Manila’s induction of BrahMos coastal missile batteries and the eventual acquisition of multirole fighters will give the Philippines more heft, but such assets are wholly inappropriate against China’s gray-zone tactics. This is precisely Beijing’s purpose. It operates just under the threshold that it believes equates to armed conflict, but at the same time it continues to push the boundaries. The PCG and Philippine Navy need a stronger presence to deter an emboldened China, though without unnecessarily stoking tensions.

China will not mind pressuring the Philippines into an unfortunate incident, as indicated by the following type of comment. Hu Xijin, a former editor of the Chinese Global Times tabloid, tweeted, “As a media professional, I strongly advocate that China should not fire the first shot in various frictions. This should be upheld as a principle of goodwill for peace in the South China Sea. But the Philippines should listen carefully: Once the Philippines fires the first shot, I fully support China’s PLA in making Philippine ships riddled with bullets. I believe most Chinese people will support it by then.”

Collin Koh, Senior Fellow at the Institute of Defence and Strategic Studies of the S.Rajaratnam School of International in Singapore, countered, “[If the] PRC fires the first shot, it triggers the Mutual Defense Treaty. [If the] Philippines fires the first shot in defense of legitimate maritime interests and the PRC hits back, it also triggers the Mutual Defense Treaty. You may quibble whether the Americans will commit, but any prudent PRC defense planner won’t take these calculations in a cavalier manner.”

It is clear that a South China Sea Code of Conduct between China and other claimants, which Beijing has been stalling for years, will achieve nothing either. Instead, the Philippines needs to widen its circle of international supporters. Indeed, numerous nations have come out in favor of Manila and have lambasted China for its violent actions.

Last year, the Philippines gave permission for the USA to access four new military sites, in addition to five already approved for American use. The USA is investing USD109 million in infrastructure improvements at seven of these bases. On 11 April, President Joe Biden will host President Marcos and Japanese Prime Minister Fumio Kishida in their first-ever trilateral summit that marks a growing confluence of support.

As another example, Japan’s navy is planning to take part in a Philippine-US military training exercise in the South China Sea later this year. The three conducted a trilateral coast guard exercise last year, all indications of increasing cooperation.

Tokyo is expected to elevate the Philippines to a “quasi-ally” status, similar to the level of Australia or the UK. China is highly critical of US support for the Philippines. Chinese Foreign Ministry spokesperson Lin Jian asked, “Who has been stirring up trouble and making provocations on the South China Sea issue? Who has been breaching the common understandings between our two countries and reneged on their own commitments? Who has been staging a show and hyping up tensions? Who has been pulling forces outside the region to interfere in the issue?”

Likewise, the Chinese Embassy in the Philippines remarked that “inviting wolves into the house” and forming “exclusive cliques” would not help resolve South China Sea differences, but would ultimately backfire. In similar vein, Lou Qinjian, spokesperson for the Second Session of the 14th National People’s Congress, said last month, “China is opposed to bloc confrontation, and its cooperation with neighboring countries is open, inclusive and not exclusive.”

He accused Manila of “smearing China’s legitimate, reasonable and restrained measures that aimed to safeguard territorial sovereignty and maritime rights”.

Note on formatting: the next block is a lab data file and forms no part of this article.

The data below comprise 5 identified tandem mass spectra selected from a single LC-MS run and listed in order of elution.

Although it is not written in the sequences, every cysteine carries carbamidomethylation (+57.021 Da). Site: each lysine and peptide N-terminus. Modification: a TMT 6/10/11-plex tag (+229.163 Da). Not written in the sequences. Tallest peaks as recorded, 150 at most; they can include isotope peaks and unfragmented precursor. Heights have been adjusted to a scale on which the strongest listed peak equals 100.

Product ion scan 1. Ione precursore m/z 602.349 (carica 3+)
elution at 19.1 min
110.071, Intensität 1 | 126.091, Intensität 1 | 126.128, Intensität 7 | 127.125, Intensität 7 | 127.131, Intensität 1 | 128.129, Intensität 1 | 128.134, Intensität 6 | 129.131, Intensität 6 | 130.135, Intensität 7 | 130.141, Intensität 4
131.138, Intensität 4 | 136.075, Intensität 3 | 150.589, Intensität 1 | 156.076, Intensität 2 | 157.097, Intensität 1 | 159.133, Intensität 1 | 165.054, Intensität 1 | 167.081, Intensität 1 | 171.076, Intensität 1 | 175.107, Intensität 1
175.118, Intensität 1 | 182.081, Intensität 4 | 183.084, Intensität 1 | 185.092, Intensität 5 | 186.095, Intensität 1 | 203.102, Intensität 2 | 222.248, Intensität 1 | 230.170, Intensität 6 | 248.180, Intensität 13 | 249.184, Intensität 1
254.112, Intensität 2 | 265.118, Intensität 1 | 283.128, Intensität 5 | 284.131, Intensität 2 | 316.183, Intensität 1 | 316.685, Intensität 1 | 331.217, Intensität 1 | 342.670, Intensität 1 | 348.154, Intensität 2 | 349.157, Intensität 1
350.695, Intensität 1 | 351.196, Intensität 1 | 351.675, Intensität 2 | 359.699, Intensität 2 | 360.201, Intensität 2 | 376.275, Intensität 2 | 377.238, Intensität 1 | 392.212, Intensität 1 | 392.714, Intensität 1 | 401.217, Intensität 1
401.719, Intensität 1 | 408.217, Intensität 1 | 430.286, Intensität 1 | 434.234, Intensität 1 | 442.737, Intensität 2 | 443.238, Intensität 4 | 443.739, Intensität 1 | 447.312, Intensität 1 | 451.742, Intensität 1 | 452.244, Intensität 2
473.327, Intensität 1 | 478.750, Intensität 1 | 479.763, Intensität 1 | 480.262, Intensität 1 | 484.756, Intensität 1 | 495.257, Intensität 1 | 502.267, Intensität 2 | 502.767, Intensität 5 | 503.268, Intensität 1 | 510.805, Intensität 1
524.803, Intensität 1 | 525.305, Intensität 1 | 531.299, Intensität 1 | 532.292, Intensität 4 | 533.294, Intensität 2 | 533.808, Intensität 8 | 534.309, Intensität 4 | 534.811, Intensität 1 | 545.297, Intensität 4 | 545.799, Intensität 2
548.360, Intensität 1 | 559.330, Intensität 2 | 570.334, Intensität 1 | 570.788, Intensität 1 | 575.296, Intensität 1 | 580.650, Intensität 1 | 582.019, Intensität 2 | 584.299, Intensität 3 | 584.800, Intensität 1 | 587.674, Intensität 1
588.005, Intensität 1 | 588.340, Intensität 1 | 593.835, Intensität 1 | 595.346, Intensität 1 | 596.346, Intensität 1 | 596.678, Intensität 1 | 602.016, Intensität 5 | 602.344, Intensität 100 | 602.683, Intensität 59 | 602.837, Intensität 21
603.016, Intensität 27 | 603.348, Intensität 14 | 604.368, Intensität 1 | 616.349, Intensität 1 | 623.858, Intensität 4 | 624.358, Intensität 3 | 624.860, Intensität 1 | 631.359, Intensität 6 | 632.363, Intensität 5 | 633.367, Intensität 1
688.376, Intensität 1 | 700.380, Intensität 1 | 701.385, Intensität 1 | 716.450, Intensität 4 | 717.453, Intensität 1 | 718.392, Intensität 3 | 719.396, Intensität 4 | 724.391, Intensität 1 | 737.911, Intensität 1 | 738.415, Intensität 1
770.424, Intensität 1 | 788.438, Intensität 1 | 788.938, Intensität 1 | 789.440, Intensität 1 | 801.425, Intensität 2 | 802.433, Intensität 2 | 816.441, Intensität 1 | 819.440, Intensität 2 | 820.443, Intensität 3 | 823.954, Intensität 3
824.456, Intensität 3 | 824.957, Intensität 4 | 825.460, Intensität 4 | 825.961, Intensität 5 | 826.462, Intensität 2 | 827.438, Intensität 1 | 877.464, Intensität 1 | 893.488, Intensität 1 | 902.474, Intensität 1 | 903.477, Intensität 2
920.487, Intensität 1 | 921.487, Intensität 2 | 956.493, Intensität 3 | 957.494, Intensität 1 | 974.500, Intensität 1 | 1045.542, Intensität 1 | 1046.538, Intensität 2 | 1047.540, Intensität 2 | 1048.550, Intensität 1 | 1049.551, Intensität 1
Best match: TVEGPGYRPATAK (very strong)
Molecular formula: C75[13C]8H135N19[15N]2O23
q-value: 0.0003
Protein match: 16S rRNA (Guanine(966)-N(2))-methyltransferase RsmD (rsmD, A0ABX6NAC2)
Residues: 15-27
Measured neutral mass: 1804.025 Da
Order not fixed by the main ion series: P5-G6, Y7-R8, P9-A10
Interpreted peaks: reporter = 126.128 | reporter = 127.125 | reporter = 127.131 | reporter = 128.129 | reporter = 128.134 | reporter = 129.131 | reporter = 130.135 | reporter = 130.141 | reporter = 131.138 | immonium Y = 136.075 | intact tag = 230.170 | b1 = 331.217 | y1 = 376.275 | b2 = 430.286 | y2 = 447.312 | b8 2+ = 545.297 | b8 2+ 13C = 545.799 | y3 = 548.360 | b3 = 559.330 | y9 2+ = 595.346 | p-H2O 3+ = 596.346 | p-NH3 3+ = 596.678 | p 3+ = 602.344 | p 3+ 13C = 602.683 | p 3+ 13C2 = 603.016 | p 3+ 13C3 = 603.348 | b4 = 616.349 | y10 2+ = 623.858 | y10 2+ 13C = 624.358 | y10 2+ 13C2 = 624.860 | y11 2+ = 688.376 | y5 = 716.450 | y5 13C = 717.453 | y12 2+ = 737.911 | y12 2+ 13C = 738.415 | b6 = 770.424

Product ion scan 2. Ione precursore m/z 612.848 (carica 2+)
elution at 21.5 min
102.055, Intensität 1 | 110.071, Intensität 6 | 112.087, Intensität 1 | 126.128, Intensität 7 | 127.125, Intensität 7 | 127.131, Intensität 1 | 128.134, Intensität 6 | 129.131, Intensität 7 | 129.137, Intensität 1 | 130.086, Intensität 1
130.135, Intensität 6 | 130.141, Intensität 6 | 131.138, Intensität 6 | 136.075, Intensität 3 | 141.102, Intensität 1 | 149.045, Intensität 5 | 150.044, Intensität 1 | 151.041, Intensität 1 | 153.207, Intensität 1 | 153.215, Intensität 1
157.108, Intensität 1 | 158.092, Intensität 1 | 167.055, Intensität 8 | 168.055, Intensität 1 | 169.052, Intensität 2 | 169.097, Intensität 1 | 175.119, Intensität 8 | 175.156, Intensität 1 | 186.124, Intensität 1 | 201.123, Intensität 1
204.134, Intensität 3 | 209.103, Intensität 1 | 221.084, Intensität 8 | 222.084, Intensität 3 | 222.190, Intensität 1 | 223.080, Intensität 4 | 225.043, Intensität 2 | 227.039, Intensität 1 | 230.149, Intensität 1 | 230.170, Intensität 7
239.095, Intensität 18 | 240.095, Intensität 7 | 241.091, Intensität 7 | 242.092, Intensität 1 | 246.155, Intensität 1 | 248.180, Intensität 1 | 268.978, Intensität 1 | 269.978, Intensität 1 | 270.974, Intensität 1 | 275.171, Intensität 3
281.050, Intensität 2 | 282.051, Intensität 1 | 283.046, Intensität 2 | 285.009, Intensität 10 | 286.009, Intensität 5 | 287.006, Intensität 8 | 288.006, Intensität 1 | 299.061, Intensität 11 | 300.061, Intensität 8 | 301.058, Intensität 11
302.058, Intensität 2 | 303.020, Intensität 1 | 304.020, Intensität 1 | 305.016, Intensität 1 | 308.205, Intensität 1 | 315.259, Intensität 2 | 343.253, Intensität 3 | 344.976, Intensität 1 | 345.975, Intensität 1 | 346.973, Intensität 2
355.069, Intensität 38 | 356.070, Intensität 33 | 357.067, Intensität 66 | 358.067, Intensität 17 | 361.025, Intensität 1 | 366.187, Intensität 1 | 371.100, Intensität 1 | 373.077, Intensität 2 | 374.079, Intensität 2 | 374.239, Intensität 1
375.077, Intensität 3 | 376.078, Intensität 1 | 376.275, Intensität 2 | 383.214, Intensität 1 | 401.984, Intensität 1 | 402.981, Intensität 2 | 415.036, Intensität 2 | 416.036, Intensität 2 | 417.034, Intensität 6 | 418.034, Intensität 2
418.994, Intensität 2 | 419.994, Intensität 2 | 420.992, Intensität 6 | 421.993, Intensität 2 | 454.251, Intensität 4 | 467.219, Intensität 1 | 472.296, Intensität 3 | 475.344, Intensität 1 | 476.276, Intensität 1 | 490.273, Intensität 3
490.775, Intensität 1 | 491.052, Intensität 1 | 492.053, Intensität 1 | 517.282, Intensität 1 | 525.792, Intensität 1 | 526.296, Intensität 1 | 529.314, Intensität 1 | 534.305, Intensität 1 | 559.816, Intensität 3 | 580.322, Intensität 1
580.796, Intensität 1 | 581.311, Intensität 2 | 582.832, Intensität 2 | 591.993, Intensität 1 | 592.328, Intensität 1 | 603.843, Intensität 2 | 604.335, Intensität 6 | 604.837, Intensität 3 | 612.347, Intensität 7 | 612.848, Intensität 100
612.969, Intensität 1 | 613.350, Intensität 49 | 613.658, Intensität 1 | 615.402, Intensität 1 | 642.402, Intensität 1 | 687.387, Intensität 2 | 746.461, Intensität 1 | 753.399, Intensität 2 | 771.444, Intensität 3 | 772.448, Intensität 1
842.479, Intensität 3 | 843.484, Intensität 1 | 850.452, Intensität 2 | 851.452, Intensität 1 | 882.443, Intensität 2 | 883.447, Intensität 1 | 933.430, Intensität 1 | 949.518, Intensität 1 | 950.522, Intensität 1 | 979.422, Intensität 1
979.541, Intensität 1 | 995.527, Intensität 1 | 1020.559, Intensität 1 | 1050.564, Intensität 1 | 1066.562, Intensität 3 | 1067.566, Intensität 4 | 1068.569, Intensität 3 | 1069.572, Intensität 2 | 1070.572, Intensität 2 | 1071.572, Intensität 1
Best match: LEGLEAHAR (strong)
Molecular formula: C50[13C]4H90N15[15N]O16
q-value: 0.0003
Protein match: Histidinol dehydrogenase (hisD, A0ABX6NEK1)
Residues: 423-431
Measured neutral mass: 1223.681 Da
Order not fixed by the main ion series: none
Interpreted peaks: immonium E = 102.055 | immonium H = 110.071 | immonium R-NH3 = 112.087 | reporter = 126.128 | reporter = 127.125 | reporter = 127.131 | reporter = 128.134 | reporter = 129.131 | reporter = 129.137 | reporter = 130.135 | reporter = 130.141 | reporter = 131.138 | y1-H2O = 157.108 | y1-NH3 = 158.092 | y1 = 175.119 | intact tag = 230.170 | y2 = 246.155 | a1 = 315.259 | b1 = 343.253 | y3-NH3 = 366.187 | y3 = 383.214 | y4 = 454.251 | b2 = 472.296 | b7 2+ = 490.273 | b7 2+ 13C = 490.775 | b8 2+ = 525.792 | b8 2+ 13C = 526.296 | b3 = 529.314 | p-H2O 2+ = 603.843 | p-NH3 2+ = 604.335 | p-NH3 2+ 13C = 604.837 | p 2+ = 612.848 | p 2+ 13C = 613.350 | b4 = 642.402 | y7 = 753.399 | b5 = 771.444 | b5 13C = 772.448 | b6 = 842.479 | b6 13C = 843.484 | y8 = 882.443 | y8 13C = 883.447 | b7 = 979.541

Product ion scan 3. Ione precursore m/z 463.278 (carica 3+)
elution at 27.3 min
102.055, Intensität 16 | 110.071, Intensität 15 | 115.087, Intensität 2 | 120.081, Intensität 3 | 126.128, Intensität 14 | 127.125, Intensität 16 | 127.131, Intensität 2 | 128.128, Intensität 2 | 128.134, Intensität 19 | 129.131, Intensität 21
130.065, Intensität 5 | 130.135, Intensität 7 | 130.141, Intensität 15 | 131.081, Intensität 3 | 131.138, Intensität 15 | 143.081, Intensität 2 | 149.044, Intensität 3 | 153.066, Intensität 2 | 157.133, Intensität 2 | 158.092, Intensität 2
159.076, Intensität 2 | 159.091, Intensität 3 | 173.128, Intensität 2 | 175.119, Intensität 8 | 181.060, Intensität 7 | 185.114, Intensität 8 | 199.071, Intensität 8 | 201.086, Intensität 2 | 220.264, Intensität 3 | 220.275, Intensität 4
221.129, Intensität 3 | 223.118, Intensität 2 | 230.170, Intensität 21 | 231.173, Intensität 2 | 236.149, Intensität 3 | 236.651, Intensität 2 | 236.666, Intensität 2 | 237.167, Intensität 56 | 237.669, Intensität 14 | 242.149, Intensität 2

Yet these territorial issues fall under the purview of the United Nations Convention on the Law of the Sea (UNCLOS). Manila anchors its claim on its legitimate EEZ as outlined by UNCLOS, while China’s basis is its “historical” Nine-Dash Line that holds absolutely no legal authority.

China’s argument is that it refused to participate in the 2016 Permanent Court of Arbitration case, and that therefore it is not bound by its conclusions. However, the tribunal can proceed even if one party refuses to engage. That means that the validity and enforcement of the tribunal’s decisions do not hinge at all upon China’s participation. By signing and ratifying the UNCLOS treaty itself, China has already bound itself to the court’s authority and rulings, despite protests to the contrary.

Unfortunately, China is encouraging its law enforcement and military personnel to be even more vigorous in enforcing illegal territorial claims. There is a legacy of idolizing military personnel who go beyond the call of duty, a prime example being PLA pilot Wang Wei whose J-8II fighter collided with an American EP-3E reconnaissance plane 110km from the Chinese coast on 1 April 2001.

Wang died as a result of his gung-ho antics, and the Singaporean academic Koh noted: “Wang was known before his demise for his bold, sometimes daredevil and overzealous flying. His departure served as a rallying point for the Chinese Communist Party, and his ‘feats’ regularly upheld as a role model for younger generations of PLA combat aviators, which is itself worrisome.”

The Philippines has been using civilian vessels, supported by PCG boats, to resupply the Second Thomas Shoal garrison. It must now implement best practices for resupplying the garrison, and eventually replace this grounded rust bucket that was only ever an interim solution. China’s actions have already prompted Manila to consider establishing a more permanent outpost there. For example, an oil platform- type structure that can land helicopters would increase the potential cost of Chinese interference.

Naturally, restoring Philippine control over its EEZ requires the full spectrum of diplomatic, economic and information tools. Manila cannot afford to lose control of Second Thomas Shoal, as it did with Scarborough Shoal in 2012. In the face of such withering and dangerous Chinese actions, Manila must show strong resolve, a stance for which it needs the support of America and other allies.